Time
Sherborne (01935 816228):

Weekday: 8:30am to 6:00pm | Saturday: Closed Sunday: Closed

Time
Yeovil (01935 474415):

Weekday: 8:30am to 6:00pm (open until 8pm Tuesday & Thursday) | Saturday: 9am to 2pm | Sunday: 9am to 12pm

Pet Investigations

We all know there’s more to a cat than it’s coat and stroking the luxuriant fur of a puss full of purr is one of the great pleasures of feline ownership.  It’s not surprising, then, when a bald patch appears, often with an open sore, owners seek our advice early on. This is where the ‘pet investigations’ begin! The first thing is a really good look for unwelcome visitors. Harvest mites in autumn, fleas and ticks all the year round. Harvest mites are tiny, orange-red critters that collect in small colonies on ear tips and toes. They can cause intense irritation.  Fortunately, the nuisance is temporary – they’re only parasitic in August and September, being free-living the rest of the time.  

Fleas are the commonest cause of skin problems in cats. Sometimes by their presence, more often, by triggering an allergic reaction.  The paradox here is a flea-allergic cat (or dog) rarely has a living flea on it to be found.  The answer to this lies in the short life-span of a flea on an allergic animal as it is often regularly treated with anti-flea products and the over-grooming response of the host keeps the numbers down.  The problem here is the itchy allergic reaction continues after eliminating the culprit. So, when we look for a living flea, we often don’t find one.

Cats do like to over-activate a particular sort of white blood cell (the eosinophil, pronounced ee-oh-sin-o-fil). When behaving itself, it’s a useful defence against parasites, particularly internal worms.  For a proportion of cats, the eosinophils become far too enthusiastic and their capacity to produce excessive inflammation in the skin, the lung and the gastro-intestinal tract are well-recognised. 

Obviously for the not-so-humble flea, the skin is the target tissue and the result of over-zealous eosinophil activity is often irritation enough for the sandpaper tongue of the cat to not only remove fur but layers of skin as well.  This really looks quite shocking and the poor puss must be uncomfortable with the incessant itchiness.  Luckily, improved flea control (paying particular attention to the home environment where flea eggs may be lurking) and our old friends, the steroids prednisolone and dexamethasone, often provide if not a cure, at least good management of a bad state-of-affairs.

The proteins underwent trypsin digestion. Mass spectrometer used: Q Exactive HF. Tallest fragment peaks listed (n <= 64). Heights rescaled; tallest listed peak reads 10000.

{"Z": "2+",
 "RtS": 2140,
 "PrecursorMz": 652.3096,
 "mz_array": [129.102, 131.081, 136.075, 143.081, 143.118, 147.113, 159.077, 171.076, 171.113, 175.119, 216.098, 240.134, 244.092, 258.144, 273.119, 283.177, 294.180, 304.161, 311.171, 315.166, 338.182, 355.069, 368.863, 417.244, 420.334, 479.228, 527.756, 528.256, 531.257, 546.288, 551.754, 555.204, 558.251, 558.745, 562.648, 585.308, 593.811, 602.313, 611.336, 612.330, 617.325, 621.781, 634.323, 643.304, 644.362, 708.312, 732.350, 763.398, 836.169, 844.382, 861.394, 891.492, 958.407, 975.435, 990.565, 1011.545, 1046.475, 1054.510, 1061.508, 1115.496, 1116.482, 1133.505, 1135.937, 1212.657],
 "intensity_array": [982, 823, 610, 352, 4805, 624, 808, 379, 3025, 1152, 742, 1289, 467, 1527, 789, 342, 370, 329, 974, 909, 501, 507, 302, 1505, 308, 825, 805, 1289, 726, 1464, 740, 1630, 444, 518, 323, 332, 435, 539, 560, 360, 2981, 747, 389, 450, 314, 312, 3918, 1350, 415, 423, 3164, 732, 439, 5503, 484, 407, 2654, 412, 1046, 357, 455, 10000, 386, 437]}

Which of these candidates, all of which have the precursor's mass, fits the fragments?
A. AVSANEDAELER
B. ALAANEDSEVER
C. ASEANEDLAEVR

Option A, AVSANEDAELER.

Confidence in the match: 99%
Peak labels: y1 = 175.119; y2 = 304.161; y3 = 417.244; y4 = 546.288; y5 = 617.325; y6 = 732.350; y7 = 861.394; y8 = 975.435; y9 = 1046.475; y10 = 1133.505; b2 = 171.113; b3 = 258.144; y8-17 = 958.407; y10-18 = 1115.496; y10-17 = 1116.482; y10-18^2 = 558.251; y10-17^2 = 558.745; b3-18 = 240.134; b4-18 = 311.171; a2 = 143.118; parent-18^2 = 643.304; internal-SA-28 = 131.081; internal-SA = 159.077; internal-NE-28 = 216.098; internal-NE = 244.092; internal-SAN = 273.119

Now, I mentioned that the Ying-Yang eosinophil is also involved in allergic reactions that can affect not only the skin but the lung and the gut as well.  Cats, as you may well know, can suffer from asthma.  Like humans, inhaling an allergen triggers an allergic response. This causes airway inflammation and constriction, resulting in coughing and shortness of breath. Often affecting young to middle-aged cats (2-8 yrs) estimates suggest 1% of domestic moggies and up to 5% of Oriental cats suffer from asthma to varying degrees.  With patience and practice, we can successfully treat cats with an inhaler or nebuliser but sometimes we may also need steroid tablets.  

We all know about the legendary ability of dogs to exhibit vomiting and diarrhoea as symptoms. Usually, due to eating something disgusting.  But when a cat presents similarly, the cause is likely to be different – fresh is best for the discerning feline.  For kittens, a virus or a parasite is usually responsible.  For older cats, although there are many things to consider, inflammatory bowel disease (IBD) caused by over-activated eosinophils (amongst others) in response to parasites or a food intolerance/allergy is always a consideration.  In addition, cats that ingest fleas/excessive hair can trigger a gut response similar to what’s happening in the flea-allergic skin.  The result, a very upset tummy that needs some investigation before confirming a diagnosis.

But here’s the rub; ‘pet investigations’ are expensive! The trouble is, without them we are in the dark. Treatment becomes trial-and-error, which can waste time and money and cause frustration for owners, patients and vets. There is some good news though! The skin is nicely accessible to our probing and biopsies are quite easy, although a short anaesthetic is often necessary.  We can’t say the same for the gut and the lung. However, a blood test to count eosinophils in the circulation can point us in the direction of an allergic/inflammatory cause to the problem, be it respiratory or gastro-intestinal.  In general, whenever possible, we perform our pet investigations by diagnostic tests. Taking it step-by-step means if we diagnose early on in the process, treatment can start with minimal delay and expense. 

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